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Back-formation is a type of word formation by analogy. Back-formation occurs when speakers of a language assign a regular derivational structure to a word, although a part of this structure, namely the base, did not previously exist. If this new base becomes a word of the language, it is called a back-formation.


Speakers of English have reinterpreted the root compound baby-sitter as being a synthetic compound, i.e. consisting of the base baby-sit and the suffix -er, and on the basis of this noun they have coined the verb to baby-sit. Another example is self-destruct from self-destruction.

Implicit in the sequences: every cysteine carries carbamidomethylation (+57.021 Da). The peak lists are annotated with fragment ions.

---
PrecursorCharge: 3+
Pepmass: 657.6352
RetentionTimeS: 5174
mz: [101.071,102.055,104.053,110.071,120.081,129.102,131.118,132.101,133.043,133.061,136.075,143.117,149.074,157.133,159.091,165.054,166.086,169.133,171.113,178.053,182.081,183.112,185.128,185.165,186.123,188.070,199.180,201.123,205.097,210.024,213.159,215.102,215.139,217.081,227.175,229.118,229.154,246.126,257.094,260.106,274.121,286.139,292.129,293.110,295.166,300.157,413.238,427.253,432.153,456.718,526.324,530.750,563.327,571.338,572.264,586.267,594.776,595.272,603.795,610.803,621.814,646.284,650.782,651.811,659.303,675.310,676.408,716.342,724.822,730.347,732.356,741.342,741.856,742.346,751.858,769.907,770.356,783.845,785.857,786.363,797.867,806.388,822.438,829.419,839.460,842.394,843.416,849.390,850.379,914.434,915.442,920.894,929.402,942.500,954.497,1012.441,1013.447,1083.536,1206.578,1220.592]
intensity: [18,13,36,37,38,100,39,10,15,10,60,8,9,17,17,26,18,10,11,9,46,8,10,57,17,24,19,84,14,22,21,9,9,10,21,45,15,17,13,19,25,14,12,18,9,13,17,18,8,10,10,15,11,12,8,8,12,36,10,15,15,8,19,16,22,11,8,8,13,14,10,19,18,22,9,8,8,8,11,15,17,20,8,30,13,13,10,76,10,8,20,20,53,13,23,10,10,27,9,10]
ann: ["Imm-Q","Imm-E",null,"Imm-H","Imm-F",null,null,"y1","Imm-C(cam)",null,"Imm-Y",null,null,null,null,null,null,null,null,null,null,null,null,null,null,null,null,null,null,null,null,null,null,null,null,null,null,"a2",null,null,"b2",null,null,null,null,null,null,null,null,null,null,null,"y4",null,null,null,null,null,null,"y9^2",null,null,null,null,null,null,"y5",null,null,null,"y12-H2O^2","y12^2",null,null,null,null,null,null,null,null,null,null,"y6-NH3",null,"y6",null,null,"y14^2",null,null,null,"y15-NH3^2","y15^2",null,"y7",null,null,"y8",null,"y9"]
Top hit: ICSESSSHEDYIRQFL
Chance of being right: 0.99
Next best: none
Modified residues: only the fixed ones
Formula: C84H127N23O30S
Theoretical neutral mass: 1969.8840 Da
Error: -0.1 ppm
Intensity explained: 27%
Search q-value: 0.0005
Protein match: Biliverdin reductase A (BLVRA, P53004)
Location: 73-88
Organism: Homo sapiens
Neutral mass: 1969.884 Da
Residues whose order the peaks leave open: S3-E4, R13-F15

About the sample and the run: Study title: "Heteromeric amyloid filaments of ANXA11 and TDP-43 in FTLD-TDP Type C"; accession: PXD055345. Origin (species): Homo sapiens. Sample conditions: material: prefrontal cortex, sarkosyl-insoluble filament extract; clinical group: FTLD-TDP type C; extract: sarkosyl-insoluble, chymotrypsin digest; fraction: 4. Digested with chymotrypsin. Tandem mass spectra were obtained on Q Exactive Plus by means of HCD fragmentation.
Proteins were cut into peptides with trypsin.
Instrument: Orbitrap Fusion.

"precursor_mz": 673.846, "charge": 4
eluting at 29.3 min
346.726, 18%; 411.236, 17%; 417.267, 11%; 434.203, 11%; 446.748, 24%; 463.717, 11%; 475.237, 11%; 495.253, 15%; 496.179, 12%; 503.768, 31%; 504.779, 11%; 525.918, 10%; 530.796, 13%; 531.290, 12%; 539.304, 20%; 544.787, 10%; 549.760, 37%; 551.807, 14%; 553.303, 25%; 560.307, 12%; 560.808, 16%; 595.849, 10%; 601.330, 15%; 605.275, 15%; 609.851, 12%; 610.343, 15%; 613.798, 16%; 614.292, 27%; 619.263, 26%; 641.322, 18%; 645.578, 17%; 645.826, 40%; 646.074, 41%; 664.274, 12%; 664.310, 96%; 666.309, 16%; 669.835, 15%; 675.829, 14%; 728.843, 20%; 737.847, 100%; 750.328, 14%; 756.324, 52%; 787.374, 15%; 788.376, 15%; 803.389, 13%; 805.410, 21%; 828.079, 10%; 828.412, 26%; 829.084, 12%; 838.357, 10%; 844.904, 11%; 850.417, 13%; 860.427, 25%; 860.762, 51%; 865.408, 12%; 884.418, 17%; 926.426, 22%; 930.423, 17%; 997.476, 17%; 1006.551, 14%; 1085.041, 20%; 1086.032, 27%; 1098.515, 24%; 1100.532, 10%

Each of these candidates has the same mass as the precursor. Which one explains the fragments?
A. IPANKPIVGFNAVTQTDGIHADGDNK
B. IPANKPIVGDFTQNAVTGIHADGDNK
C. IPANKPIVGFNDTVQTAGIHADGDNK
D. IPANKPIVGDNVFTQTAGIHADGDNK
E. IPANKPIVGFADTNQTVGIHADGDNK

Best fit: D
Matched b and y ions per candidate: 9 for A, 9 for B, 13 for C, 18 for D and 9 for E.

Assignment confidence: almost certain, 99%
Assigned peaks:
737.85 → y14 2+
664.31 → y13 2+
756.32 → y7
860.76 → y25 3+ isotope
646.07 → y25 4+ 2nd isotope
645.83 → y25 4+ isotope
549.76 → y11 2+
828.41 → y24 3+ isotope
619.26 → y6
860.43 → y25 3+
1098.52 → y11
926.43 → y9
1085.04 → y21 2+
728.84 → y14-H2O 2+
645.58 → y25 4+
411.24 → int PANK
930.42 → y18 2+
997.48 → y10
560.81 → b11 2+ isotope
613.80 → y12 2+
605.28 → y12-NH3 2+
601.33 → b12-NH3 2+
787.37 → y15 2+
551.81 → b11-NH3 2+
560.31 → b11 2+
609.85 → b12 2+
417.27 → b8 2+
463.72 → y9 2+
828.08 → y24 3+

In the literature, the existence of back-formation is taken as evidence for a word-based morphology.


Utrecht Lexicon of Linguistics


  • Aronoff, Mark 1978. Language and Perception. Journal of Psycholinguistic Research, 61-72. Harvard University Press.
  • Booij, G. 1989. Complex verbs and the theory of level-ordering. In Yearbook of morphology 1989, Booij and Van Marle (eds.), 21-30. Dordrecht: Foris.
  • Marchand, H. 1969. The Categories and Types of Present-day English Word-Formation. München: Beck.
  • Scalise, S. 1984. Generative Morphology. Dordrecht: Foris.
  • Spencer, A. 1991. Morphological Theory. Oxford: Blackwell.